The government isn’t really the problem. We are, because we make them think it is okay for our countrymen to beat and arrest the gay ones among us.
For women, there have been cases of ‘correctional rapes’, where many men will take turns to brutally rape a suspected lesbian in a bid to correct her sexuality. Maybe if she had enough penises forcefully rammed into her, she would suddenly, magically enjoy them instead of fellow women.
The TIERs 2015 Report on Human Rights Violations based on Real or Perceived Sexual Orientation and Gender Identity in Nigerian is damning. And we as Nigerians need to do better. The truth is that, if we allow LGBT people to be oppressed because we feel it’s not our business since we’re heterosexual, a day will come when our own rights will be taken away too. The social media bill is a good example of that. And if we don’t speak out about these things now, well, we’ll all suffer for it in the end. If you keep quiet about laws that oppress one set of people today, someday, it will be your turn and there’d be no one left to speak for you.
The panelists at the event were Ayo Sogunro, Elnathan John, Pamela Adie, Iheoma Obibi, and then the moderator, Wana Wana. This panel was on fire! Each of the panelists was passionate about the issues discussed and their words had a lot of import.
Elnathan John wanted the Nigerian people to stop being afraid of homosexuality because it’s not a communicable disease; no one can infect you with homosexuality. Also, there are good gay people, and there are bad gay people. There are gay people who want to be in relationships, there are gay people who want to fuck around, and there are gay people who are celibate. Basically, gay people are just people. And an abuser is an abuser, a rapist is a rapist; it doesn’t matter if he’s straight or gay.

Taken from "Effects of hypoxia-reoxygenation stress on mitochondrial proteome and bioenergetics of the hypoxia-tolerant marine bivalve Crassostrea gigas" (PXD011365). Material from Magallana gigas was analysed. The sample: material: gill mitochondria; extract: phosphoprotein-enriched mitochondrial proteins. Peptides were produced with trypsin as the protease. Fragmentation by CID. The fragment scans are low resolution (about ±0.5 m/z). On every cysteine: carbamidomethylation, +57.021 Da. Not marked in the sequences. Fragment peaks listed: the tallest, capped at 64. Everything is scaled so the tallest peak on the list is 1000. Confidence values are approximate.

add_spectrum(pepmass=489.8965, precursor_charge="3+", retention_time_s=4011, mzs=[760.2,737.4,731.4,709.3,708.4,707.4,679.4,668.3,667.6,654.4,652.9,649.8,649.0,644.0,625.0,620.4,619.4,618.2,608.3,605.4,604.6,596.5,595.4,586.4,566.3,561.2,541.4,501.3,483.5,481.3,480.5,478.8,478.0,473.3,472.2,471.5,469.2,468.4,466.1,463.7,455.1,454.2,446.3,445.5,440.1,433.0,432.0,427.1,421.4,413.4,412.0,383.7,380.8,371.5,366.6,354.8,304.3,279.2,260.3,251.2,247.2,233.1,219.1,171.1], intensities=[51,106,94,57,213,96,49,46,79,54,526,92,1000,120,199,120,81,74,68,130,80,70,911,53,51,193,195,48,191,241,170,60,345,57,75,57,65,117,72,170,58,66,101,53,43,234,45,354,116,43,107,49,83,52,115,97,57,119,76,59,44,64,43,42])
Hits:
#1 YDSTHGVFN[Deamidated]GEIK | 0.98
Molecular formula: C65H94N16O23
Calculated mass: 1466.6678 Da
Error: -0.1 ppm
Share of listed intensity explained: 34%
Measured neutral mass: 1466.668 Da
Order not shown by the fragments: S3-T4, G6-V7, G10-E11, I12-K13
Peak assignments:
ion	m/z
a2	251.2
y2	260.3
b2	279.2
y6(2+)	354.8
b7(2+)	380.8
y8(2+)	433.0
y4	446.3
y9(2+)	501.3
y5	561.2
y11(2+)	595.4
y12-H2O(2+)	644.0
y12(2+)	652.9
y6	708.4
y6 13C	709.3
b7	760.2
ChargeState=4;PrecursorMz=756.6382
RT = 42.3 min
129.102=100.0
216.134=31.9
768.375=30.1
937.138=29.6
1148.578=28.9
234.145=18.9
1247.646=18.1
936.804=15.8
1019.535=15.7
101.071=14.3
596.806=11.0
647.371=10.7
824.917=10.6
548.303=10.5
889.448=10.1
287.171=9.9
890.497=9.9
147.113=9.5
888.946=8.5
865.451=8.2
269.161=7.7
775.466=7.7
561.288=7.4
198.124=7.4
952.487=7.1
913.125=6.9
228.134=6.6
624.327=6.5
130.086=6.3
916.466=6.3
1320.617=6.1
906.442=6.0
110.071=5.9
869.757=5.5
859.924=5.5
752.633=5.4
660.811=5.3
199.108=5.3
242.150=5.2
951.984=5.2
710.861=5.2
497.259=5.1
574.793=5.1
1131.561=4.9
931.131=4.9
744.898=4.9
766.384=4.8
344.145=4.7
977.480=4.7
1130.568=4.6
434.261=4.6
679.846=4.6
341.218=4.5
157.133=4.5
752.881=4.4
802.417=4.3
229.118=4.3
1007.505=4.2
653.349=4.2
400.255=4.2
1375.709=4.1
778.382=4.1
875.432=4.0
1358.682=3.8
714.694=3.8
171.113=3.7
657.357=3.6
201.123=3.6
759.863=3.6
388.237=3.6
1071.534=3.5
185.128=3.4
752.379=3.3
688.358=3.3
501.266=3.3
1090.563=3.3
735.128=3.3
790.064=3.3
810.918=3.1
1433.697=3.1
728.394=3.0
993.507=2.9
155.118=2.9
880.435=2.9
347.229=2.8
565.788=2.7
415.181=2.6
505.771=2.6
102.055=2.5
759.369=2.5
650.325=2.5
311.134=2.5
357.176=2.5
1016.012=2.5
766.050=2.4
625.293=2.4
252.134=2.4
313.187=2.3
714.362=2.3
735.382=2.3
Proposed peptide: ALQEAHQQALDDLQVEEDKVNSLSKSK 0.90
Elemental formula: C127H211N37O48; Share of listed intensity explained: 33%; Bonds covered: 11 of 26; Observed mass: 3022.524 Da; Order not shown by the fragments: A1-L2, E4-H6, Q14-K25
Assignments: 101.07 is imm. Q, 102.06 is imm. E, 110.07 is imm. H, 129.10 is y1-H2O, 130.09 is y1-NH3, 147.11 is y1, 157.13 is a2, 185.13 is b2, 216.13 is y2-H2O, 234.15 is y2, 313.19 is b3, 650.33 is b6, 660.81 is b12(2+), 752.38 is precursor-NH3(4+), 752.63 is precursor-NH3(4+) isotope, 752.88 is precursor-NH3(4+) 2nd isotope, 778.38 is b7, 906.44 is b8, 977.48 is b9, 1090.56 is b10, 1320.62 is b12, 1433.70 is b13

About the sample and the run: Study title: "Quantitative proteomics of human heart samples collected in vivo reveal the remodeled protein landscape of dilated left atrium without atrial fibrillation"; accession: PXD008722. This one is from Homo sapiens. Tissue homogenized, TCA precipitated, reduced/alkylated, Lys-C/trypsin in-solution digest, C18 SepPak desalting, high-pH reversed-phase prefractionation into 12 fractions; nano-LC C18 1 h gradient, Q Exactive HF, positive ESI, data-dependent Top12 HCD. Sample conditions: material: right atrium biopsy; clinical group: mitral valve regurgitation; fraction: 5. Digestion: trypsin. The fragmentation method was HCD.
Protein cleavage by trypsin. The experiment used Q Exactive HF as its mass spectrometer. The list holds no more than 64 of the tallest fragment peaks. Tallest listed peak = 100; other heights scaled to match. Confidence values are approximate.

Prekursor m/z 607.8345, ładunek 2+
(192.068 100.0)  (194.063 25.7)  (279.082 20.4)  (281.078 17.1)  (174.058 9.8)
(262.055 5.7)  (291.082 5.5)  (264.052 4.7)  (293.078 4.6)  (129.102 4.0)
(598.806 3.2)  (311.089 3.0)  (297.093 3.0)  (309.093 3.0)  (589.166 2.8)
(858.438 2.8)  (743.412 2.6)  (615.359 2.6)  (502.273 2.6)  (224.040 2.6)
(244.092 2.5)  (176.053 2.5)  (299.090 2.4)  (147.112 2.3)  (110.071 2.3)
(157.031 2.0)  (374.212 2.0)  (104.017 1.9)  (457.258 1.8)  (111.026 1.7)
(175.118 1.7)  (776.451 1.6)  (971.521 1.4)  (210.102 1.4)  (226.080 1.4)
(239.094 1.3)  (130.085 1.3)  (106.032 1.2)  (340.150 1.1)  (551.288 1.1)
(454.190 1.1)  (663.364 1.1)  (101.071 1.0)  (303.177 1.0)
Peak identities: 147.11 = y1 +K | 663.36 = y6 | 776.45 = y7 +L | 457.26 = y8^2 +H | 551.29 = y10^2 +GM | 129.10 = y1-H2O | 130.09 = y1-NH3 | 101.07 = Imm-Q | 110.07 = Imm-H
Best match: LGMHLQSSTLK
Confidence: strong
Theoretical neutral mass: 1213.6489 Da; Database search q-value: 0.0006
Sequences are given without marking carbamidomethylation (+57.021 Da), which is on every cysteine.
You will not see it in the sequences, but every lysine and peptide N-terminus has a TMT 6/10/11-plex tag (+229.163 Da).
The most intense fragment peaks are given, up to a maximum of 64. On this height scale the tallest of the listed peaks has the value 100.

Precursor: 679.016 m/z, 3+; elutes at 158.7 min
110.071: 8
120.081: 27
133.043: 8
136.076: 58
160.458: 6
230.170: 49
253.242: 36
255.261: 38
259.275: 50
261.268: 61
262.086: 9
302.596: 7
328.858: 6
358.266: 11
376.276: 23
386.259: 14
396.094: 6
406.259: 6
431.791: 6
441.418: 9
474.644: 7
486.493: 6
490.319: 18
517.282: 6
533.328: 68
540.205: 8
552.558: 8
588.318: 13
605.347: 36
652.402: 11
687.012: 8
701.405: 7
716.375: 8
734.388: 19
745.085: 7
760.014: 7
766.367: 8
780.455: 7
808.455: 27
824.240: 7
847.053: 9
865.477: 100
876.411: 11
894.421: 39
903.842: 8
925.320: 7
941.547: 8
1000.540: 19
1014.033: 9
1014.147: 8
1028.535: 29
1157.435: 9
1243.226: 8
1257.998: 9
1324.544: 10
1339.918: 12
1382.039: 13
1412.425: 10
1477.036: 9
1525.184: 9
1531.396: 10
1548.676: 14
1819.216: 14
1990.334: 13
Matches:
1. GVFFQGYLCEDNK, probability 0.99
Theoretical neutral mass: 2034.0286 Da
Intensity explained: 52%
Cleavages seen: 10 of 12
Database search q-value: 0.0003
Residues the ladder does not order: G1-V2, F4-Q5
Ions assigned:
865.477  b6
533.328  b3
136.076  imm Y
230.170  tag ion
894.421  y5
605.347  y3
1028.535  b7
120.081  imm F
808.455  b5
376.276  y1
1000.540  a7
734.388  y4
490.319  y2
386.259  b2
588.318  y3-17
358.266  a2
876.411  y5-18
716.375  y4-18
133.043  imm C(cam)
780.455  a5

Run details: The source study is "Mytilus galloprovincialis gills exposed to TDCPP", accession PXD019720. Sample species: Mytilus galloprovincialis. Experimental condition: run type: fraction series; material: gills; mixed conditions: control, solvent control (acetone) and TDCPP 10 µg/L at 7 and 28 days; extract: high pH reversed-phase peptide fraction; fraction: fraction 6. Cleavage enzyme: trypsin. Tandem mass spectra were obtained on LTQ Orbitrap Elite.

Ayo Sogunro explained that we live in a society where the idea of human rights is still vague because we are used to the idea of earned rights. We aren’t used to the fact that we have rights that we are born with as human beings. We are only homophobic to the extent that the gay person is beneath us in social class or status. After all, ‘big men and women’ host wild gay parties that are open secrets, but no police would dare arrest them or interlopers dare harass them for being homosexual. Even Nigerian human rights activists who are mostly lawyers have been trained to support existing hierarchies, not upset them.
Pamela Adie said that we talk about LGBT rights in abstract; we never really consider that those involved are people; that they’re humans first and foremost. And a lot of homophobic people actually have latent homosexual traits and fantasies. She revealed how she’d been married to a man once, but had to leave the marriage because that was not who she really is. She pointed out that homosexual couples are just like heterosexual couples; the only difference is that they’re of the same gender.
Iheoma Obibi spoke of how someone once called her up and asked why she keeps encouraging “those people” to be gay, but then she revealed that her biggest buyers (she sells adult toys on myintimatepleasureshop.com) are heterosexual couples who have anal sex. They say it’s against “our culture” but culture evolves, culture is fluid (after all, killing twins was once our culture) and we can’t use the cultural argument when it comes to intimacy in the private sphere.
From the panelists, I got that human rights are human rights, sexual or otherwise. We can’t pick or choose. Human rights are for everyone. You can’t be a human rights activist and be anti-LGBT or anti-feminism, even though feminism has different nuances. And the reason LGBT rights are still nonexistent is because we don’t see them as humans.
Akanji Michael gave the closing address and we moved downstairs for the sweetest part of the event – Lunch! The sight of food made me so happy, I almost wept with joy. We all helped ourselves to whatever we wanted and continued to chitchat while we ate. Even if I didn’t enjoy the event (which was impossible, by the way), I definitely enjoyed my sumptuous lunch. And I really cannot wait for next year’s edition!